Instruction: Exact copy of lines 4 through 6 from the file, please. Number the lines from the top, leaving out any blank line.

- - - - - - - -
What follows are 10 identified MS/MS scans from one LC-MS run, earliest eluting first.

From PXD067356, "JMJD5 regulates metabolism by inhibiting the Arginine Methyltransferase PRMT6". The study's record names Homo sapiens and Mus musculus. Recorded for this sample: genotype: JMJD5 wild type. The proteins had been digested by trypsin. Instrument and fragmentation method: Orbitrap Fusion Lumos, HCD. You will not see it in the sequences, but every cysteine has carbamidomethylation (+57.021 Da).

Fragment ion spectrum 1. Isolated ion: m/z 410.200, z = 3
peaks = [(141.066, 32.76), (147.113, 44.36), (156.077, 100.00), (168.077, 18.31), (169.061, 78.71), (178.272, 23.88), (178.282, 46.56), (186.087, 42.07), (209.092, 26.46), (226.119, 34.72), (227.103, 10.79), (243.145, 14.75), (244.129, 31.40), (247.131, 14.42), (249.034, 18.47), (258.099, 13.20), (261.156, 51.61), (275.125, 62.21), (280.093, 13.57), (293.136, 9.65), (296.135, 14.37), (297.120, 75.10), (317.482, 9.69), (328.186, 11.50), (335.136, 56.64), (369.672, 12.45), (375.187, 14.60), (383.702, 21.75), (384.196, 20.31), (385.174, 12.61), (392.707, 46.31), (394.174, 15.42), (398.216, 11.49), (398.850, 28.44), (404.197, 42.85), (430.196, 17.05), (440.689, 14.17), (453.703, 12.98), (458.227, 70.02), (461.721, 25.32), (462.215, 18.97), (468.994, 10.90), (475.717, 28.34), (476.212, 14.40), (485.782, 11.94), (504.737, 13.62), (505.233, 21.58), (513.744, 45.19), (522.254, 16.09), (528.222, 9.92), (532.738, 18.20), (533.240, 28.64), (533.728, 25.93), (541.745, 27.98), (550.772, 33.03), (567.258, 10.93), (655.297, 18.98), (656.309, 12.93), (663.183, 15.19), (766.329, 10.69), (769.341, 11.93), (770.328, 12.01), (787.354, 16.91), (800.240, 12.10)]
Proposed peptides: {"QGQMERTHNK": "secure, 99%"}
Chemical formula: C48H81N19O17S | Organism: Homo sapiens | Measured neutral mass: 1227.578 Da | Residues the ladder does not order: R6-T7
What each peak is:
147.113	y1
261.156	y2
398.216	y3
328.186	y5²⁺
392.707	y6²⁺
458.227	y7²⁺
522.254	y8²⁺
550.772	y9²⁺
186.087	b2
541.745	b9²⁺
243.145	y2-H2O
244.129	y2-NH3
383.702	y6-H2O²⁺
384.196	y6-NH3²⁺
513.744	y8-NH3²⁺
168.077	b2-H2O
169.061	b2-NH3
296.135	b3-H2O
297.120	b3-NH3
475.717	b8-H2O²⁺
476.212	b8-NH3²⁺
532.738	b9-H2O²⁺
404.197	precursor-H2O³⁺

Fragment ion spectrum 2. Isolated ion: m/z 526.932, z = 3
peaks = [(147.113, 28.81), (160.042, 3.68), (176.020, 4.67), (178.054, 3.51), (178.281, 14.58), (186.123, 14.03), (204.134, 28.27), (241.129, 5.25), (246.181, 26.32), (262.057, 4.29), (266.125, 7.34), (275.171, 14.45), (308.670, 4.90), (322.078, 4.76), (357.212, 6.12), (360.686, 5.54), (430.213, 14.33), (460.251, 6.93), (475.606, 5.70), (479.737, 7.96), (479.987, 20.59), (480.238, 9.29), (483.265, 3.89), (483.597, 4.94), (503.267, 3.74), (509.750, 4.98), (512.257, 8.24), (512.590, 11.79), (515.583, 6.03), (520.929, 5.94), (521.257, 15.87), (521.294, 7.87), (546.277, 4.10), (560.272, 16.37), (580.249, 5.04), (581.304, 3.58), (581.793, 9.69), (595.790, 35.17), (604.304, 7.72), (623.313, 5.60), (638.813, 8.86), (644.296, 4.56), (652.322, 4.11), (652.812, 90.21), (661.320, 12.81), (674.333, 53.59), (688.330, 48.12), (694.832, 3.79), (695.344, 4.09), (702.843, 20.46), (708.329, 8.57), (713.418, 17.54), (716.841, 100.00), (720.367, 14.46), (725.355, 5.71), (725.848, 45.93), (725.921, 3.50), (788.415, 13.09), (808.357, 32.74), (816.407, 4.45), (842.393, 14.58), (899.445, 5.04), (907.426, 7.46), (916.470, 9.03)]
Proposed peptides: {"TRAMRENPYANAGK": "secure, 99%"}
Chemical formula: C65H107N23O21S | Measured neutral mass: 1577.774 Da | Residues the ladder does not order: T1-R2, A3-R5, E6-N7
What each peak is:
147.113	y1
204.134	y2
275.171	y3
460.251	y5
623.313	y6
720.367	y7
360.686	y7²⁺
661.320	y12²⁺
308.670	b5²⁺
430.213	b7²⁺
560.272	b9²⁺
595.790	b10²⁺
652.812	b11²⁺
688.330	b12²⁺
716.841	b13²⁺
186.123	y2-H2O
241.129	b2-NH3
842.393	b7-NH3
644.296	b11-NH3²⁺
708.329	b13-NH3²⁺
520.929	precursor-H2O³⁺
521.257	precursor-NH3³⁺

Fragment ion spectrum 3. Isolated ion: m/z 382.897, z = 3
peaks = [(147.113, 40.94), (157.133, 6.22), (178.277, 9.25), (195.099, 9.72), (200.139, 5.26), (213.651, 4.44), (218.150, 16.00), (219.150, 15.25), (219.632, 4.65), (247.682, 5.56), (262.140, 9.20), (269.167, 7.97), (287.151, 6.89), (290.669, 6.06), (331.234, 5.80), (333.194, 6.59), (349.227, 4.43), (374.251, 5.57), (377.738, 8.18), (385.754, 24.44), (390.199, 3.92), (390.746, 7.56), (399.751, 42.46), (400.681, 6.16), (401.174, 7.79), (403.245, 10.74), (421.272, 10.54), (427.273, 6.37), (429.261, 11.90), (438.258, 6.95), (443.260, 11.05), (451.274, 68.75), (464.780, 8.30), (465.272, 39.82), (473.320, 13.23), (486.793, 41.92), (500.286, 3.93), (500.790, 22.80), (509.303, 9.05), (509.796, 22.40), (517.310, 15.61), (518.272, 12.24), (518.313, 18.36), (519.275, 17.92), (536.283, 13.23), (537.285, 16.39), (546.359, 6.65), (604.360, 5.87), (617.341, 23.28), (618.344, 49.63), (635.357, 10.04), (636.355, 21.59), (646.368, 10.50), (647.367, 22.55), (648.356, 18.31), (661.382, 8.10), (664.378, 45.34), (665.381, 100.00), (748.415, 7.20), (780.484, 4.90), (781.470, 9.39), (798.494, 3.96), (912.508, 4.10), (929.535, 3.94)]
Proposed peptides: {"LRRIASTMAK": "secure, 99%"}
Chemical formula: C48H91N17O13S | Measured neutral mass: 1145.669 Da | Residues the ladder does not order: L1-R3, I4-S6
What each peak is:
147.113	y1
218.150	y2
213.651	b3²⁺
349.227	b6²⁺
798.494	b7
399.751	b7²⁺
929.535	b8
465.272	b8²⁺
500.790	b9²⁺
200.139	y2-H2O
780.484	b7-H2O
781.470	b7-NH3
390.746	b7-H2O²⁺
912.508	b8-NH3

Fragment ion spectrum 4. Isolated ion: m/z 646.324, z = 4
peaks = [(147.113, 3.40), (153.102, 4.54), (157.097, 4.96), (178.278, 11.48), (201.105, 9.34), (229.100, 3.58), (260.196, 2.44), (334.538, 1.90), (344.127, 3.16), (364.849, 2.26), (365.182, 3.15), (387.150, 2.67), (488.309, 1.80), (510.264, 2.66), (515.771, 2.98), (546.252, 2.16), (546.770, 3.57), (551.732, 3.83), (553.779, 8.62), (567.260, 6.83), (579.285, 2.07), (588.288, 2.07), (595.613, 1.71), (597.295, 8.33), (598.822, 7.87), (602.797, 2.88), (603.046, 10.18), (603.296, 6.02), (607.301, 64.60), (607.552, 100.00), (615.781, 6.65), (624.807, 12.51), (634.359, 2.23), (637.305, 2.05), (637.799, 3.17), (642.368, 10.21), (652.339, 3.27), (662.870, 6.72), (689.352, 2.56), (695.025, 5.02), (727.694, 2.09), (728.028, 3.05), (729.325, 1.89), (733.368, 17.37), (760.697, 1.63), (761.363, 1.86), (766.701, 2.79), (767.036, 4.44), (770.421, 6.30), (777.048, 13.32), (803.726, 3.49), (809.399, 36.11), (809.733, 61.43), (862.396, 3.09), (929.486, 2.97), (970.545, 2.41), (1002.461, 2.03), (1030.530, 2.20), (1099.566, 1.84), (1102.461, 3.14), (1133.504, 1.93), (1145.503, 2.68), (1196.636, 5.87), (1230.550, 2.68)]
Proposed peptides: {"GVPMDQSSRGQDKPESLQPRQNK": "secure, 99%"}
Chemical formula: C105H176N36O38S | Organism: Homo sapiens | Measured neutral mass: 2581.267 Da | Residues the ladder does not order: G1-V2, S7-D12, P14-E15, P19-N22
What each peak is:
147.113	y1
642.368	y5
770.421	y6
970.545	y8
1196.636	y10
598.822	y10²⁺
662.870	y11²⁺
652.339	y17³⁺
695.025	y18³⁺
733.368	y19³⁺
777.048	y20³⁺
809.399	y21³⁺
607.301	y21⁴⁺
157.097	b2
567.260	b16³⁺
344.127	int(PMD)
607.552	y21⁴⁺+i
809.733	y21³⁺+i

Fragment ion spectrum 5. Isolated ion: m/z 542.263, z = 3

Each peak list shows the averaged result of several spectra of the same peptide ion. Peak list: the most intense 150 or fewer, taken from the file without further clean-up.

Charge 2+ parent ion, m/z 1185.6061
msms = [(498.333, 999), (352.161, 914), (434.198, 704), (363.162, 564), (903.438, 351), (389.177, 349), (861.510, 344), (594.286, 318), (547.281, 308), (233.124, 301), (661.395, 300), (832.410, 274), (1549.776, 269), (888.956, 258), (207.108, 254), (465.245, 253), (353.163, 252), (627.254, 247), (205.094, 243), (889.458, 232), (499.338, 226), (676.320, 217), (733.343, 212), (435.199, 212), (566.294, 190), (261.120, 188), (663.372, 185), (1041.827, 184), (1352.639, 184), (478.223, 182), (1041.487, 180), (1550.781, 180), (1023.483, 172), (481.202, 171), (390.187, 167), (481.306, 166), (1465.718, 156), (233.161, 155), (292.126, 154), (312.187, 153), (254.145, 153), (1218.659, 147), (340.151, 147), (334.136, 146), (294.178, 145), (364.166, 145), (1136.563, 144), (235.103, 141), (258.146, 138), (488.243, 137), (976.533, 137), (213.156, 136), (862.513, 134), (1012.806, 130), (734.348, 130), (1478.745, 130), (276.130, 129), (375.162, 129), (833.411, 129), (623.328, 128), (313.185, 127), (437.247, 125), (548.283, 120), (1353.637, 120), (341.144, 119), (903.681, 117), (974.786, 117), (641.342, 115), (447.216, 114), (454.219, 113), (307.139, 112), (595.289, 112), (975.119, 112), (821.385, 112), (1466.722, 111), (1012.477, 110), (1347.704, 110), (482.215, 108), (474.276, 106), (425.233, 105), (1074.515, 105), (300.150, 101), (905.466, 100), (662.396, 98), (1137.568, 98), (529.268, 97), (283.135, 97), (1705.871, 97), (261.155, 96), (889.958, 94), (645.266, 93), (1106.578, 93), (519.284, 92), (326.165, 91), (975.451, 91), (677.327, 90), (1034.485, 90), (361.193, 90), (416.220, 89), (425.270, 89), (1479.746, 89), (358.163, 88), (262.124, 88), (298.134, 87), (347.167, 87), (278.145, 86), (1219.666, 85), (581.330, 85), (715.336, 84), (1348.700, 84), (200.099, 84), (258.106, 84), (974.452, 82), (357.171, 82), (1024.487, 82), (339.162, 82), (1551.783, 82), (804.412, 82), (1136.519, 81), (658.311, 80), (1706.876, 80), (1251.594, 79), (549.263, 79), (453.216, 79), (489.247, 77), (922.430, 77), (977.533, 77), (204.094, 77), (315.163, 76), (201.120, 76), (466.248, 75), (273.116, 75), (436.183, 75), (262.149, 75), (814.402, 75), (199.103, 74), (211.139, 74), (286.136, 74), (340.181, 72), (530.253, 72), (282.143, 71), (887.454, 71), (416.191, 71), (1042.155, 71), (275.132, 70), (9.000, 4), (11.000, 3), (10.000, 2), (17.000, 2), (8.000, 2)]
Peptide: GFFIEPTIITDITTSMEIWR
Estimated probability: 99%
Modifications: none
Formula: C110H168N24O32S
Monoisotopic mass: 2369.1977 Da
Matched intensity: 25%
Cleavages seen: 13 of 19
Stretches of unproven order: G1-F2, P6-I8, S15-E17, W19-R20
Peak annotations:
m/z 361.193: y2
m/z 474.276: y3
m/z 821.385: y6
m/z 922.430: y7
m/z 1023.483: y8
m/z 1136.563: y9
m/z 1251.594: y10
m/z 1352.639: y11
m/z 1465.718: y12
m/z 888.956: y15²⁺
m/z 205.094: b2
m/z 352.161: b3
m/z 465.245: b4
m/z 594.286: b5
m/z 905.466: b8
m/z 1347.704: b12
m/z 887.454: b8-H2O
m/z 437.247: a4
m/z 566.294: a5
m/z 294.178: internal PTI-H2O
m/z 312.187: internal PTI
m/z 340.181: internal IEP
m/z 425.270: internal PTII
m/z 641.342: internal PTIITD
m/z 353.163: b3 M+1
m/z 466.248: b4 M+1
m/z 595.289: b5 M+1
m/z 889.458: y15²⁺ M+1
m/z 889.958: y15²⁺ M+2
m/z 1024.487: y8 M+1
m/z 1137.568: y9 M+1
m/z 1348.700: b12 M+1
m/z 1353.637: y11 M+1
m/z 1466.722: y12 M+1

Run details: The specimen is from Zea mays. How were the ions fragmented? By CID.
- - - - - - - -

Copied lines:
peaks = [(141.066, 32.76), (147.113, 44.36), (156.077, 100.00), (168.077, 18.31), (169.061, 78.71), (178.272, 23.88), (178.282, 46.56), (186.087, 42.07), (209.092, 26.46), (226.119, 34.72), (227.103, 10.79), (243.145, 14.75), (244.129, 31.40), (247.131, 14.42), (249.034, 18.47), (258.099, 13.20), (261.156, 51.61), (275.125, 62.21), (280.093, 13.57), (293.136, 9.65), (296.135, 14.37), (297.120, 75.10), (317.482, 9.69), (328.186, 11.50), (335.136, 56.64), (369.672, 12.45), (375.187, 14.60), (383.702, 21.75), (384.196, 20.31), (385.174, 12.61), (392.707, 46.31), (394.174, 15.42), (398.216, 11.49), (398.850, 28.44), (404.197, 42.85), (430.196, 17.05), (440.689, 14.17), (453.703, 12.98), (458.227, 70.02), (461.721, 25.32), (462.215, 18.97), (468.994, 10.90), (475.717, 28.34), (476.212, 14.40), (485.782, 11.94), (504.737, 13.62), (505.233, 21.58), (513.744, 45.19), (522.254, 16.09), (528.222, 9.92), (532.738, 18.20), (533.240, 28.64), (533.728, 25.93), (541.745, 27.98), (550.772, 33.03), (567.258, 10.93), (655.297, 18.98), (656.309, 12.93), (663.183, 15.19), (766.329, 10.69), (769.341, 11.93), (770.328, 12.01), (787.354, 16.91), (800.240, 12.10)]
Proposed peptides: {"QGQMERTHNK": "secure, 99%"}
Chemical formula: C48H81N19O17S | Organism: Homo sapiens | Measured neutral mass: 1227.578 Da | Residues the ladder does not order: R6-T7